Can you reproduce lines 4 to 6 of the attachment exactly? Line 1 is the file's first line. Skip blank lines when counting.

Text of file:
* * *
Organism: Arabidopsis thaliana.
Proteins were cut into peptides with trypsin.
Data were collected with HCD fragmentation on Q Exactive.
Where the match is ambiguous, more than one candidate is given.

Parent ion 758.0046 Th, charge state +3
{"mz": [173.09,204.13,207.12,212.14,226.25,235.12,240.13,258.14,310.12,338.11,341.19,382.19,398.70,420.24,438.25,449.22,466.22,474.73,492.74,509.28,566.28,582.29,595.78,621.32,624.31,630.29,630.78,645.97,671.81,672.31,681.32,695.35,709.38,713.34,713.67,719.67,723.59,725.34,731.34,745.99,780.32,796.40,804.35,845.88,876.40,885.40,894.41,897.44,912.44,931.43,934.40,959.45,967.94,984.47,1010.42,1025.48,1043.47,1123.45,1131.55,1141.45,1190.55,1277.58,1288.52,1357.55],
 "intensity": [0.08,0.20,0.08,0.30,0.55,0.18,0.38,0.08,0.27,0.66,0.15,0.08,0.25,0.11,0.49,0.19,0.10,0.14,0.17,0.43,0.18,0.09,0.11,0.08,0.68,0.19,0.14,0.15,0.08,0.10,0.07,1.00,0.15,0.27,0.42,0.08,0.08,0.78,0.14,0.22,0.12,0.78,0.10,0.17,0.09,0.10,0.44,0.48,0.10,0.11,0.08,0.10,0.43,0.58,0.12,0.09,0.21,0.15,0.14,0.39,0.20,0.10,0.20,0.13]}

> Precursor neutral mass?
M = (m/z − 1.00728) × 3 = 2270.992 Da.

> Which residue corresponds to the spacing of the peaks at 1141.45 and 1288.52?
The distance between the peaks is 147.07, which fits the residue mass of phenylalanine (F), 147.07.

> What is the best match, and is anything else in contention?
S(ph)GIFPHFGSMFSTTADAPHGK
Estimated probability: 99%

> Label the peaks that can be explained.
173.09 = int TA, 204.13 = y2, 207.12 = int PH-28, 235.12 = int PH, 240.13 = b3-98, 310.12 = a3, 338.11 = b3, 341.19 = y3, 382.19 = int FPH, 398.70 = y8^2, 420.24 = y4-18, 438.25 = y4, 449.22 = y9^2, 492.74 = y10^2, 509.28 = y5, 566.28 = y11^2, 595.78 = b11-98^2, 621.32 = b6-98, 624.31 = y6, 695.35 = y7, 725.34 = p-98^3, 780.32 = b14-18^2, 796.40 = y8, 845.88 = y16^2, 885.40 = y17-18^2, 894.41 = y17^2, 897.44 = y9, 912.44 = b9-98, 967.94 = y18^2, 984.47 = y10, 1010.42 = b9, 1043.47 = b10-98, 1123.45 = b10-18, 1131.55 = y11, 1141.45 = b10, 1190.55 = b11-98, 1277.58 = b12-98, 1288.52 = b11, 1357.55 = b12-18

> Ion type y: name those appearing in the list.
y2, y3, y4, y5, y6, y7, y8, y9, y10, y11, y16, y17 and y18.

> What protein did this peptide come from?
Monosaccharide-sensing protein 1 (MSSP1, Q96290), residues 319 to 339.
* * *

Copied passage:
Where the match is ambiguous, more than one candidate is given.

Parent ion 758.0046 Th, charge state +3
{"mz": [173.09,204.13,207.12,212.14,226.25,235.12,240.13,258.14,310.12,338.11,341.19,382.19,398.70,420.24,438.25,449.22,466.22,474.73,492.74,509.28,566.28,582.29,595.78,621.32,624.31,630.29,630.78,645.97,671.81,672.31,681.32,695.35,709.38,713.34,713.67,719.67,723.59,725.34,731.34,745.99,780.32,796.40,804.35,845.88,876.40,885.40,894.41,897.44,912.44,931.43,934.40,959.45,967.94,984.47,1010.42,1025.48,1043.47,1123.45,1131.55,1141.45,1190.55,1277.58,1288.52,1357.55],